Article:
In fact that’s kind of the theme running through the entire meal. Every bite keeps you guessing, and every dish is not only visually arresting, but amazingly tasty as well.

One final note about this place: I love how casual it is. The food is all stunning and delicious, but there is no pretense or attitude. There’s plenty of space to stretch out between tables, unlike other crowded izakaya spots around the city.

There’s also some great bar seating as well.

I highly recommend this place. Get over there and give it a try.

OKA
439 3rd Ave
New York, NY 10016

Secchu Yokota

My wife’s birthday is just around the corner, and her friends were taking her to dinner here to celebrate. When one of them had to cancel last minute, I filled in to avoid the $50 charge on the credit card for a missed seating.

This joint only has eight seats and two seatings per night (6:00pm and 8:30pm), so that’s why they charge your card if you bail on a seat. Harsh, but understandable. They have to fill up to make money.

Anyway, this was a long and tasty meal, consisting mostly of Japanese tempura. It wasn’t the prettiest food for photos, but it certainly was yummy!

Here’s what we had – and keep in mind I’m just going to list the dishes and then quickly blab about the items that really stood out.

Red snapper broth with mushrooms.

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Red snapper sashimi: this was really delicate and clean, and it went perfectly with the shio-bonito ponzu and wasabi salt, which were provided for dipping.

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They also gave us pickled daikon and a bamboo charcoal salt as well, which was equally excellent, and apparently helpful in digestion due to the charcoal.

Berkshire pork pate. Very nice, and notably French!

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Now we are getting into the tempura. The fryer oil they use is a blend of sesame oil and cotton seed oil, which has a very high smoking point, great for super crispy batters and fast frying.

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Crispy shrimp shell. Yes – the exoskeleton! I joked and said that we ate crispy fried xenomorph face-hugger exoskeleton (that’s an Alien reference if you’re unaware).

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Shrimp body.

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Okra: really flavorful and fresh. The tempura batter was almost like a second skin on the veggie, just crispy.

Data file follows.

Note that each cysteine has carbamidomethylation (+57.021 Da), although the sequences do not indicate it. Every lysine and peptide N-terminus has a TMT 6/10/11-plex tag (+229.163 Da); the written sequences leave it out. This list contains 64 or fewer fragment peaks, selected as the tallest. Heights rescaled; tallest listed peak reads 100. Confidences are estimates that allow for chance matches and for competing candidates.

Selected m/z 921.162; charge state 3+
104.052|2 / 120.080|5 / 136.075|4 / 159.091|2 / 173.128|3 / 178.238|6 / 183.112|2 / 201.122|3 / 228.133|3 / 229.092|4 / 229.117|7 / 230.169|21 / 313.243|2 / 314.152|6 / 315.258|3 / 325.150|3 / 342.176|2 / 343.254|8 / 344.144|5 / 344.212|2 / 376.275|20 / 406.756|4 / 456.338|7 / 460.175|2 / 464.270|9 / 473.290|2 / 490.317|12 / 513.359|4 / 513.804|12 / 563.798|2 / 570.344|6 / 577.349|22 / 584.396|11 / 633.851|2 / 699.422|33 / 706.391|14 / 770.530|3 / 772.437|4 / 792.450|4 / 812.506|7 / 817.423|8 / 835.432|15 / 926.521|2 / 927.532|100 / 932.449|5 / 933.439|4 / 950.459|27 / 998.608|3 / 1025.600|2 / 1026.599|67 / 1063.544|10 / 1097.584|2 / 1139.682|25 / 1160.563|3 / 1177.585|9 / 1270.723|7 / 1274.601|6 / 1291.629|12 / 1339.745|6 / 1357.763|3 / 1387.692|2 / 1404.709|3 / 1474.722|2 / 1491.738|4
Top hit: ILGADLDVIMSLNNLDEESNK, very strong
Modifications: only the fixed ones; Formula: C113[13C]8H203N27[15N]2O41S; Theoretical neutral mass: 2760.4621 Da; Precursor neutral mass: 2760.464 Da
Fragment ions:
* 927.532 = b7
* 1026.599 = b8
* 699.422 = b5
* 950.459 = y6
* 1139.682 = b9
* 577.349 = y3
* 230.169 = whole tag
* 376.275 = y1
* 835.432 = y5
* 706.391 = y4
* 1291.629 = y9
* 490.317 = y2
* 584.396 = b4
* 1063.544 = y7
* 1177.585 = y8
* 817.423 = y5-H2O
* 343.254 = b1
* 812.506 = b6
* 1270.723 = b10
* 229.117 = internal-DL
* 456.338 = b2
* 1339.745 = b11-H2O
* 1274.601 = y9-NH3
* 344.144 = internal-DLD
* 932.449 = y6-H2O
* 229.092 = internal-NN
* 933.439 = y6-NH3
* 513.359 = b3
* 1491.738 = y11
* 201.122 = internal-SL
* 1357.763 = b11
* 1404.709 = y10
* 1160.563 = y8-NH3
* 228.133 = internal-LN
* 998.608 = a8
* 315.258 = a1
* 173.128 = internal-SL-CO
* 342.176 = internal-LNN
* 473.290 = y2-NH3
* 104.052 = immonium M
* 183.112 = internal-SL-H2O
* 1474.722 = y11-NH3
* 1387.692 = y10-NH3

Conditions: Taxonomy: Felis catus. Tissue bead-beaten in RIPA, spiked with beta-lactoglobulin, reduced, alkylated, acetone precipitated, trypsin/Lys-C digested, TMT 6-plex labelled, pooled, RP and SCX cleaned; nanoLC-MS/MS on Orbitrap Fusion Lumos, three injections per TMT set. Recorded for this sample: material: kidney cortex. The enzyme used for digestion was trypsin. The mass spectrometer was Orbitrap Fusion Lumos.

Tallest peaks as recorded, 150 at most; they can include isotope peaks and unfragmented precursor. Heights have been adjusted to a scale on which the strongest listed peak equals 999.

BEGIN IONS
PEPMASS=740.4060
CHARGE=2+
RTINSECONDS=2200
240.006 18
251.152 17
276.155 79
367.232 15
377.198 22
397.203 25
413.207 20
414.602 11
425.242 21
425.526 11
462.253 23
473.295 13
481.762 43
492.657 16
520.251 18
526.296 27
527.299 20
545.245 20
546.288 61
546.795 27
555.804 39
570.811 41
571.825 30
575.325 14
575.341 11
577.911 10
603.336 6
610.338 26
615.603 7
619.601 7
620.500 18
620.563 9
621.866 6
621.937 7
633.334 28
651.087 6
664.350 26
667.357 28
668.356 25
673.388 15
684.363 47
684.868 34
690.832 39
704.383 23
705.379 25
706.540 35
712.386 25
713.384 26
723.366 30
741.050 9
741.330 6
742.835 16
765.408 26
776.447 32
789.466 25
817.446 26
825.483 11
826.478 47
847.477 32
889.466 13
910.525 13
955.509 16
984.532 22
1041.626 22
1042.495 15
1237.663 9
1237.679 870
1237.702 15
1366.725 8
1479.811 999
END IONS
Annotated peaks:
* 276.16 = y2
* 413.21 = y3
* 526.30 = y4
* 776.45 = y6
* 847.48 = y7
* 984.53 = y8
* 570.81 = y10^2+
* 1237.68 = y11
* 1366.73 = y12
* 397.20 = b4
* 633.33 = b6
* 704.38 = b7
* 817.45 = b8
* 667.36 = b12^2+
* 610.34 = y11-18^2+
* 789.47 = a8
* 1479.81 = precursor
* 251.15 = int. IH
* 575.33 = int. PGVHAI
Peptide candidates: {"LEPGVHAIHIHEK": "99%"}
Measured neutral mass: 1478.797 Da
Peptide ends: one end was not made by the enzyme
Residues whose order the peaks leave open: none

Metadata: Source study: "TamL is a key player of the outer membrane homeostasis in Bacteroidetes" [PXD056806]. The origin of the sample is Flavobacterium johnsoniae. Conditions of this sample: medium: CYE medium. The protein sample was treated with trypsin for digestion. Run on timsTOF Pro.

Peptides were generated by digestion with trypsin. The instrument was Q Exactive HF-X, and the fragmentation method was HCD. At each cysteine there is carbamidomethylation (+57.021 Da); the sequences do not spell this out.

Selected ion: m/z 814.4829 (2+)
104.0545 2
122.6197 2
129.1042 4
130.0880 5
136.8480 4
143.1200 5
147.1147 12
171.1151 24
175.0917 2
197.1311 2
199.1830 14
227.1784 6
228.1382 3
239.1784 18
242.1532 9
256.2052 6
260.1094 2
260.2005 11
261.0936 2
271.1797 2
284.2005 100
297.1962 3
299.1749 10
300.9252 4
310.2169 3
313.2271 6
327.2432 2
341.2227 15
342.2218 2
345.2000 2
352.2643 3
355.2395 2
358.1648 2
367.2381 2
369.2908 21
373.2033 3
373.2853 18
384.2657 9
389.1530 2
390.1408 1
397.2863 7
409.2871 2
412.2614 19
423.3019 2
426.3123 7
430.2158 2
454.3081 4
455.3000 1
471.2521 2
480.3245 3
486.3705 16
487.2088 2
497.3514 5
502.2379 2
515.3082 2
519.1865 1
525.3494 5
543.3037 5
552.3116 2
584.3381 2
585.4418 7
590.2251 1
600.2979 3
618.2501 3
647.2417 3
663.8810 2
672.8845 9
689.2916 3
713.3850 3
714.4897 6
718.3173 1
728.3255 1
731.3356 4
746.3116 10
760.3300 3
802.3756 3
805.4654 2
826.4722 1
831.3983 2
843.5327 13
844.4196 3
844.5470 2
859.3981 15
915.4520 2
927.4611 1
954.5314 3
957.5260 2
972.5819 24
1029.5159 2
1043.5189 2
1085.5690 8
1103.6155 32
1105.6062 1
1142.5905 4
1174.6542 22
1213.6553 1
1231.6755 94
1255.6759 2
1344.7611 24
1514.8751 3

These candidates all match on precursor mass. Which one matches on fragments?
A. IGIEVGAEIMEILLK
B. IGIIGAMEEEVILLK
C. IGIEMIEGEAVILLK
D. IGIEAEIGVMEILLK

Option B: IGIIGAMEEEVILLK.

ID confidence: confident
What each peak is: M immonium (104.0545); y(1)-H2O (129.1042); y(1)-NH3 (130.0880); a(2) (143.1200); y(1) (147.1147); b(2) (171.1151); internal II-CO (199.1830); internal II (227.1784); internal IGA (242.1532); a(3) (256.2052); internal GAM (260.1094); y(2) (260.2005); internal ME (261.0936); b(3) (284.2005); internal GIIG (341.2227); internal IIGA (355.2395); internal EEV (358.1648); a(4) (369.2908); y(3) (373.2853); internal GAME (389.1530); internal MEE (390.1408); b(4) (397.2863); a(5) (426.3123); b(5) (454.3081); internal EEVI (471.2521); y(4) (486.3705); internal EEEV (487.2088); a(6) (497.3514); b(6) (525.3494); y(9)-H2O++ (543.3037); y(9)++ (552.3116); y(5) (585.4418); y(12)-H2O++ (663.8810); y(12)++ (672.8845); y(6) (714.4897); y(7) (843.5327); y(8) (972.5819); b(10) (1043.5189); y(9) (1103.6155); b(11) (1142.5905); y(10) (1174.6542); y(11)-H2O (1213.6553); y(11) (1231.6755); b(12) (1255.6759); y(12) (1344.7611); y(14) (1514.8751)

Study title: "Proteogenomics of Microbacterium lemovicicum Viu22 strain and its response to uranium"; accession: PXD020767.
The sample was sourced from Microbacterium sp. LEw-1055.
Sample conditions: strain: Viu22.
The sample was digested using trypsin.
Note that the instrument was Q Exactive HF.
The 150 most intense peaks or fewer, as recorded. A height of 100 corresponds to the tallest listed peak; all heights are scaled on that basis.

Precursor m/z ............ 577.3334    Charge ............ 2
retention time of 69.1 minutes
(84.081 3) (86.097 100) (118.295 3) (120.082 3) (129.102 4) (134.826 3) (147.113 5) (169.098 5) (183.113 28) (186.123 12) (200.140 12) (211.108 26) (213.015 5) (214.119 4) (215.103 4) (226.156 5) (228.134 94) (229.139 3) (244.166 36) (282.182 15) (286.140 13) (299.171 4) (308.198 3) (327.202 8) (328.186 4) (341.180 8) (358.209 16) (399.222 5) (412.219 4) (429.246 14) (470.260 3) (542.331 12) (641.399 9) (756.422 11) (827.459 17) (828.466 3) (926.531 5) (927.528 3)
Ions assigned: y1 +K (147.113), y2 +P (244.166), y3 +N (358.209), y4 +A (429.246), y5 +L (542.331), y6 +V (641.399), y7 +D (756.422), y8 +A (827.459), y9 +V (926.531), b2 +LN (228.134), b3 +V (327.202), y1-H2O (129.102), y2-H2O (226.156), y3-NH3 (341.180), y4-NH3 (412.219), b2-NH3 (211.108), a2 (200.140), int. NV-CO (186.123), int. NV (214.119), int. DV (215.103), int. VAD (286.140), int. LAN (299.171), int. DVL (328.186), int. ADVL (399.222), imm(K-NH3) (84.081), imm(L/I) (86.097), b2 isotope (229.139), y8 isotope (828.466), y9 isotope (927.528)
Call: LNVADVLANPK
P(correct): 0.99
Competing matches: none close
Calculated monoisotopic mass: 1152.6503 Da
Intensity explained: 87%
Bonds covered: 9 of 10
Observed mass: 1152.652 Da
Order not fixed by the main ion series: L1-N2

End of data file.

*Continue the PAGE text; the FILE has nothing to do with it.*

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Yellow pepper.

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Mackerel.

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Eggplant.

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Lotus root.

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Hokkaido squid. In fact everything here is actually FROM Japan.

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Sweet potato.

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Hokkaido scallops: These were almost raw, and absolutely delicious. Just the outside was cooked from the closeness of the flesh to the hot oil. My favorite bite of the night.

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Eel.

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Uni (sea urchin) wrapped in nori (seaweed) paper: very creamy. If uni is your thing, then this is the place to get it. I’m still a hit or miss guy when it comes to uni. I think I like it best when served cold (like revenge), with no seaweed paper.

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To finish the savory courses off, you get a choice between the following two items:

(1) Rice with red snapper bits and a hearty miso/mushroom soup.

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(I didn’t shoot the soup)

(2) Green tea soba noodles with eel.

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This was so fucking beautiful, and was probably my second favorite dish of the night. It came with a dipping sauce as well (I didn’t shoot that but I did take another photo of the noodles).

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Dessert was a raspberry sorbet with a sesame crisp, and a yuzu creme brulee. Both were simple but excellent.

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Lastly, I apologize for the poor photos. I didn’t bother to color correct when I got home. I mainly just focused my photo editing efforts on that beautiful soba dish because I knew I was going to post it on Instagram.

All in, this was a great meal, albeit a bit pricey. The uni and eel tempura items were add-ons that really bumped up the cost. Also drinks: They’re always bill killers. But I definitely recommend giving this place a shot. There aren’t too many Japanese joints doing real deal tempura omakase in this low price range ($65/pp to start).

SECCHU YOKOTA
199 East 3rd Street
1st Floor, New York, NY 10009